But wait. The babble of a child. I did break the stare to glimpse left toward a pretty, well-dressed woman with an adorable baby. Really adorable. The baby was in a stroller—right behind Jude—and the mother kept leaning over to make the baby laugh. Adorable. At our stop I even helped the young mother maneuver the stroller off the Metro. She looked embarrassed, maybe even shocked, but I do like to give a good impression of visiting Americans.

Less than a minute later, Jude was wide eyed as she patted her purse. Her wallet was gone. Gone from inside the flap of her purse. Yes, with one hand on the Metro pole and the other hand on her baggage and bags, her purse had been momentarily on its own. It had taken only a moment. She never felt a thing.

We were stunned. They were brilliant.

The pickpockets got 90 euros, much less than a Broadway ticket to Hamilton. Frankly, we applauded them. And headed back to Paris with a familiar tale from Barcelona.

Top photo: Casa Batllo, one of Antoni Gaudi’s fabulously organic creations, was an easy 10-minute walk from our hotel in Barcelona.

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Oops: The Mice Have Nibbled the Register Page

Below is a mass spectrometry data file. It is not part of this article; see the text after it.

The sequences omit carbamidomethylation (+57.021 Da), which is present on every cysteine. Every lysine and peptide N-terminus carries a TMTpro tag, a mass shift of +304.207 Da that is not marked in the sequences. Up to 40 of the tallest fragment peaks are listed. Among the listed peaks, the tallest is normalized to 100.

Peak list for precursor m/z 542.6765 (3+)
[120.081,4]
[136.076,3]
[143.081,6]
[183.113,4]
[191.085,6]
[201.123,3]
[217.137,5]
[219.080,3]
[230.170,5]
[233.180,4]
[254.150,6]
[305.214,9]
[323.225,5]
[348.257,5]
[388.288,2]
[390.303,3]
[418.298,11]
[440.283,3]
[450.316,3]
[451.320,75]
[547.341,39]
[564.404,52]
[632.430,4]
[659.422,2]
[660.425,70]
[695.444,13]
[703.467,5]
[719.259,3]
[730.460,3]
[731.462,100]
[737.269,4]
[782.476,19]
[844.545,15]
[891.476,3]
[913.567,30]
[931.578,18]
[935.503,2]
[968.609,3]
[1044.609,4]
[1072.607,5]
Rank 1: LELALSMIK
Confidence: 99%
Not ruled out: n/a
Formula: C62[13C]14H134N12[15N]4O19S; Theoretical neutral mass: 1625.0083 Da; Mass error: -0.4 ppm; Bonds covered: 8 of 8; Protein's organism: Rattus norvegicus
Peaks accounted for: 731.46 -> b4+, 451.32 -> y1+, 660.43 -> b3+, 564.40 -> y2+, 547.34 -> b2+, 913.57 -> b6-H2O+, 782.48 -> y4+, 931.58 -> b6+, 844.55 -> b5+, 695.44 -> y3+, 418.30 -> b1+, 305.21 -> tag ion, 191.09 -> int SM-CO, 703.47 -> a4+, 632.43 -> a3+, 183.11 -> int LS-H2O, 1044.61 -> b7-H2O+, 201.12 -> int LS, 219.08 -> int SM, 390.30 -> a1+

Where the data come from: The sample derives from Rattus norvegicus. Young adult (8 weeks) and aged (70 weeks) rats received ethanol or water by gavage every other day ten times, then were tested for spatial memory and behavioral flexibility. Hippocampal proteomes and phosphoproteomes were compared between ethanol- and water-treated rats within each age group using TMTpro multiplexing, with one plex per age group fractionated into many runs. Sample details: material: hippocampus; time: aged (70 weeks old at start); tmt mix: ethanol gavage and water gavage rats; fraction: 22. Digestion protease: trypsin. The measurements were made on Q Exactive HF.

By Patricia Tennison


Something squirrely has messed with the Register page for Paris Cafe Writing. Or maybe it's the mice ...

If you filled out the Register page for one of the May, June, or November 2018 sessions, it’s possible that I didn’t receive the registration.  And I need to know how many glasses of champagne to line up for the welcome dinners!

When the page functions properly, you hit Submit and receive an automatic “Thanks for Registering” email, followed in a day or two by a personal email from me.

If you received neither, you will have to go back to, click on Register, and again fill out and submit the form. Send me a quick email or phone call for confirmation.

I am sorry about this. My tech support is working on it. If you have any questions, write to me at or call me at 773-525-2002.

(The mice in the photo are a test-batch I made this week for holiday cooking with my 3-year-old granddaughter. I got the recipe from a Chicago Tribune cookie contest. Below is the recipe—and a few tips from me. )

Happy Holidays!


Patricia Tennison

Director, Paris Cafe Writing



Chicago Tribune staff Contact Reporter


November 11, 2015.